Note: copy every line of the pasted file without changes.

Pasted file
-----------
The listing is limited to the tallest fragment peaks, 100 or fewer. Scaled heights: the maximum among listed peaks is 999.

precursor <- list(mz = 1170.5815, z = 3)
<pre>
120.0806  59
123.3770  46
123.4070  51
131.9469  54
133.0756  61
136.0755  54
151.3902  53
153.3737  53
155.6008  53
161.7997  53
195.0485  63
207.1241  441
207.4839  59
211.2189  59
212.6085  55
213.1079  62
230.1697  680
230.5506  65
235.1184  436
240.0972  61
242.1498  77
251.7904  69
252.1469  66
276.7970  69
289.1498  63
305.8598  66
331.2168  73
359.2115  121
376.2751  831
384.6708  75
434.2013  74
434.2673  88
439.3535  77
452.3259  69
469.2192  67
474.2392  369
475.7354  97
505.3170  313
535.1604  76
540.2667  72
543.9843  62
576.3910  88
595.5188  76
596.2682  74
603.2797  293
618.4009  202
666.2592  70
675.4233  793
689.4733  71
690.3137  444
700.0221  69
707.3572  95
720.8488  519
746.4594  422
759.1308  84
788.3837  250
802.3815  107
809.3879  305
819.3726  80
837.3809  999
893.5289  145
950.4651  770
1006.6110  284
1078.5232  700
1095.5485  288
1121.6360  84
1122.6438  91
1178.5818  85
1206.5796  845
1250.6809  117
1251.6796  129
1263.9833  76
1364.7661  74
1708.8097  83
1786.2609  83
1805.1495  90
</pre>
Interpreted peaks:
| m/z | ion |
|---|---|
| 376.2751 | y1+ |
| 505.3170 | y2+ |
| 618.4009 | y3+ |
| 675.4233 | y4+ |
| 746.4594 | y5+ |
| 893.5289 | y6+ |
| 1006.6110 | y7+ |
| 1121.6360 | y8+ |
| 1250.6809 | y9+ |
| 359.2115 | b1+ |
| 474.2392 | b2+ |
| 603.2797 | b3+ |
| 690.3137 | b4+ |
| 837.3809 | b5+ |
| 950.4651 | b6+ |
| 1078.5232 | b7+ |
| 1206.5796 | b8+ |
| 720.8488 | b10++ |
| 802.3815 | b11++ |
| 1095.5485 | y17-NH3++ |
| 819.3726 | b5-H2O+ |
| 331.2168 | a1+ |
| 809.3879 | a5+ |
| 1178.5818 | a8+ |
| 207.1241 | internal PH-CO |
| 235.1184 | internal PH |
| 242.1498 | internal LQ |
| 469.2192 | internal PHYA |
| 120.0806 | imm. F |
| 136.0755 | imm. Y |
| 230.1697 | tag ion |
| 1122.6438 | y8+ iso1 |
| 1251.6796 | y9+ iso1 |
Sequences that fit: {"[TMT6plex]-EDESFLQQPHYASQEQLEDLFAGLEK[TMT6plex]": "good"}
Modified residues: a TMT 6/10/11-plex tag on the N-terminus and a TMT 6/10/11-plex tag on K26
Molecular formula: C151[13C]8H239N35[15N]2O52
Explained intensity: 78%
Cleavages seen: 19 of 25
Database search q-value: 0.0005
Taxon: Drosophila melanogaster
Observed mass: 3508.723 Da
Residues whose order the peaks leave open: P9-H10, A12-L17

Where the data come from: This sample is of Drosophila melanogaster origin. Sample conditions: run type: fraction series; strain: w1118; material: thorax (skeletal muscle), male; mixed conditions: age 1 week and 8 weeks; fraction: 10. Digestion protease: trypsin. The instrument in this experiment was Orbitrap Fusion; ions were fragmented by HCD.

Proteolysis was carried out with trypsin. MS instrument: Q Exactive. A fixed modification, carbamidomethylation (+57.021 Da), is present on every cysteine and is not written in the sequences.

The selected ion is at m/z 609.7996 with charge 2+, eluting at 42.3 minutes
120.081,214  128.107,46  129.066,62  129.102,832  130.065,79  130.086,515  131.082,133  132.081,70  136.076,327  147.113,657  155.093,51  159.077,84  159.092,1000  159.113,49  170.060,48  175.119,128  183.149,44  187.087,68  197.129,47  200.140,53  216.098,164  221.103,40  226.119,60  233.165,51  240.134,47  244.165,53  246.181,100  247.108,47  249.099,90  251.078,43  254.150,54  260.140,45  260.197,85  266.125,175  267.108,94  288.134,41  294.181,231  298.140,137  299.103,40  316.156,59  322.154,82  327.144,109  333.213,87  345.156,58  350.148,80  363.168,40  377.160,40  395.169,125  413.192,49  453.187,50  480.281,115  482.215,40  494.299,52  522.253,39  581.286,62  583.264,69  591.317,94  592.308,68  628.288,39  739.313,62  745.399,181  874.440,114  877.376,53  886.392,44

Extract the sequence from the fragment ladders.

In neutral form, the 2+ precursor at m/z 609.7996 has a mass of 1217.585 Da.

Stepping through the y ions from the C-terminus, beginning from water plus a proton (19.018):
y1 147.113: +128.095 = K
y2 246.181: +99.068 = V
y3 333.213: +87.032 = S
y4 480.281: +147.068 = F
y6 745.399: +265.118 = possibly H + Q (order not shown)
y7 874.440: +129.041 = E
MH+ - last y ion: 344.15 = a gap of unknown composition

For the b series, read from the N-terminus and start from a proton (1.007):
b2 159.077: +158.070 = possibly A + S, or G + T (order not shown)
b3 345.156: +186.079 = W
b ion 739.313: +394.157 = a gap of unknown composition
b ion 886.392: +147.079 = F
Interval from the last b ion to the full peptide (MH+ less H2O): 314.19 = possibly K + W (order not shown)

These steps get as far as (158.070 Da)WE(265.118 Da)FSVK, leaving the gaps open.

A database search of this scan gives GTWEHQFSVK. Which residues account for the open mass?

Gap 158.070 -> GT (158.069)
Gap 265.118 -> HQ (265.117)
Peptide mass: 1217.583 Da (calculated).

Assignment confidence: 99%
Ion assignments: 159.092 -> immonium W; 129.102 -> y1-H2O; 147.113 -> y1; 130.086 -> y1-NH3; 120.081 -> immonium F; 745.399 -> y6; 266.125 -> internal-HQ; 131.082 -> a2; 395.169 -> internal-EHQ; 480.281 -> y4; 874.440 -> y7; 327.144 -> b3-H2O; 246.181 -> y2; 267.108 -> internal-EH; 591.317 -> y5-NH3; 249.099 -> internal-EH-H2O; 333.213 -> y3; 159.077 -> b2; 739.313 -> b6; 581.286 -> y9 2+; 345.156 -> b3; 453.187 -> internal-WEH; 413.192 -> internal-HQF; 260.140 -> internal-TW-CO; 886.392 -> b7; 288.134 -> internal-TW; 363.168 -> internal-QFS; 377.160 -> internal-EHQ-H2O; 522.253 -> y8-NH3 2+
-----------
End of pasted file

The listing is limited to the tallest fragment peaks, 100 or fewer. Scaled heights: the maximum among listed peaks is 999.

precursor <- list(mz = 1170.5815, z = 3)
<pre>
120.0806  59
123.3770  46
123.4070  51
131.9469  54
133.0756  61
136.0755  54
151.3902  53
153.3737  53
155.6008  53
161.7997  53
195.0485  63
207.1241  441
207.4839  59
211.2189  59
212.6085  55
213.1079  62
230.1697  680
230.5506  65
235.1184  436
240.0972  61
242.1498  77
251.7904  69
252.1469  66
276.7970  69
289.1498  63
305.8598  66
331.2168  73
359.2115  121
376.2751  831
384.6708  75
434.2013  74
434.2673  88
439.3535  77
452.3259  69
469.2192  67
474.2392  369
475.7354  97
505.3170  313
535.1604  76
540.2667  72
543.9843  62
576.3910  88
595.5188  76
596.2682  74
603.2797  293
618.4009  202
666.2592  70
675.4233  793
689.4733  71
690.3137  444
700.0221  69
707.3572  95
720.8488  519
746.4594  422
759.1308  84
788.3837  250
802.3815  107
809.3879  305
819.3726  80
837.3809  999
893.5289  145
950.4651  770
1006.6110  284
1078.5232  700
1095.5485  288
1121.6360  84
1122.6438  91
1178.5818  85
1206.5796  845
1250.6809  117
1251.6796  129
1263.9833  76
1364.7661  74
1708.8097  83
1786.2609  83
1805.1495  90
</pre>
Interpreted peaks:
| m/z | ion |
|---|---|
| 376.2751 | y1+ |
| 505.3170 | y2+ |
| 618.4009 | y3+ |
| 675.4233 | y4+ |
| 746.4594 | y5+ |
| 893.5289 | y6+ |
| 1006.6110 | y7+ |
| 1121.6360 | y8+ |
| 1250.6809 | y9+ |
| 359.2115 | b1+ |
| 474.2392 | b2+ |
| 603.2797 | b3+ |
| 690.3137 | b4+ |
| 837.3809 | b5+ |
| 950.4651 | b6+ |
| 1078.5232 | b7+ |
| 1206.5796 | b8+ |
| 720.8488 | b10++ |
| 802.3815 | b11++ |
| 1095.5485 | y17-NH3++ |
| 819.3726 | b5-H2O+ |
| 331.2168 | a1+ |
| 809.3879 | a5+ |
| 1178.5818 | a8+ |
| 207.1241 | internal PH-CO |
| 235.1184 | internal PH |
| 242.1498 | internal LQ |
| 469.2192 | internal PHYA |
| 120.0806 | imm. F |
| 136.0755 | imm. Y |
| 230.1697 | tag ion |
| 1122.6438 | y8+ iso1 |
| 1251.6796 | y9+ iso1 |
Sequences that fit: {"[TMT6plex]-EDESFLQQPHYASQEQLEDLFAGLEK[TMT6plex]": "good"}
Modified residues: a TMT 6/10/11-plex tag on the N-terminus and a TMT 6/10/11-plex tag on K26
Molecular formula: C151[13C]8H239N35[15N]2O52
Explained intensity: 78%
Cleavages seen: 19 of 25
Database search q-value: 0.0005
Taxon: Drosophila melanogaster
Observed mass: 3508.723 Da
Residues whose order the peaks leave open: P9-H10, A12-L17

Where the data come from: This sample is of Drosophila melanogaster origin. Sample conditions: run type: fraction series; strain: w1118; material: thorax (skeletal muscle), male; mixed conditions: age 1 week and 8 weeks; fraction: 10. Digestion protease: trypsin. The instrument in this experiment was Orbitrap Fusion; ions were fragmented by HCD.

Proteolysis was carried out with trypsin. MS instrument: Q Exactive. A fixed modification, carbamidomethylation (+57.021 Da), is present on every cysteine and is not written in the sequences.

The selected ion is at m/z 609.7996 with charge 2+, eluting at 42.3 minutes
120.081,214  128.107,46  129.066,62  129.102,832  130.065,79  130.086,515  131.082,133  132.081,70  136.076,327  147.113,657  155.093,51  159.077,84  159.092,1000  159.113,49  170.060,48  175.119,128  183.149,44  187.087,68  197.129,47  200.140,53  216.098,164  221.103,40  226.119,60  233.165,51  240.134,47  244.165,53  246.181,100  247.108,47  249.099,90  251.078,43  254.150,54  260.140,45  260.197,85  266.125,175  267.108,94  288.134,41  294.181,231  298.140,137  299.103,40  316.156,59  322.154,82  327.144,109  333.213,87  345.156,58  350.148,80  363.168,40  377.160,40  395.169,125  413.192,49  453.187,50  480.281,115  482.215,40  494.299,52  522.253,39  581.286,62  583.264,69  591.317,94  592.308,68  628.288,39  739.313,62  745.399,181  874.440,114  877.376,53  886.392,44

Extract the sequence from the fragment ladders.

In neutral form, the 2+ precursor at m/z 609.7996 has a mass of 1217.585 Da.

Stepping through the y ions from the C-terminus, beginning from water plus a proton (19.018):
y1 147.113: +128.095 = K
y2 246.181: +99.068 = V
y3 333.213: +87.032 = S
y4 480.281: +147.068 = F
y6 745.399: +265.118 = possibly H + Q (order not shown)
y7 874.440: +129.041 = E
MH+ - last y ion: 344.15 = a gap of unknown composition

For the b series, read from the N-terminus and start from a proton (1.007):
b2 159.077: +158.070 = possibly A + S, or G + T (order not shown)
b3 345.156: +186.079 = W
b ion 739.313: +394.157 = a gap of unknown composition
b ion 886.392: +147.079 = F
Interval from the last b ion to the full peptide (MH+ less H2O): 314.19 = possibly K + W (order not shown)

These steps get as far as (158.070 Da)WE(265.118 Da)FSVK, leaving the gaps open.

A database search of this scan gives GTWEHQFSVK. Which residues account for the open mass?

Gap 158.070 -> GT (158.069)
Gap 265.118 -> HQ (265.117)
Peptide mass: 1217.583 Da (calculated).

Assignment confidence: 99%
Ion assignments: 159.092 -> immonium W; 129.102 -> y1-H2O; 147.113 -> y1; 130.086 -> y1-NH3; 120.081 -> immonium F; 745.399 -> y6; 266.125 -> internal-HQ; 131.082 -> a2; 395.169 -> internal-EHQ; 480.281 -> y4; 874.440 -> y7; 327.144 -> b3-H2O; 246.181 -> y2; 267.108 -> internal-EH; 591.317 -> y5-NH3; 249.099 -> internal-EH-H2O; 333.213 -> y3; 159.077 -> b2; 739.313 -> b6; 581.286 -> y9 2+; 345.156 -> b3; 453.187 -> internal-WEH; 413.192 -> internal-HQF; 260.140 -> internal-TW-CO; 886.392 -> b7; 288.134 -> internal-TW; 363.168 -> internal-QFS; 377.160 -> internal-EHQ-H2O; 522.253 -> y8-NH3 2+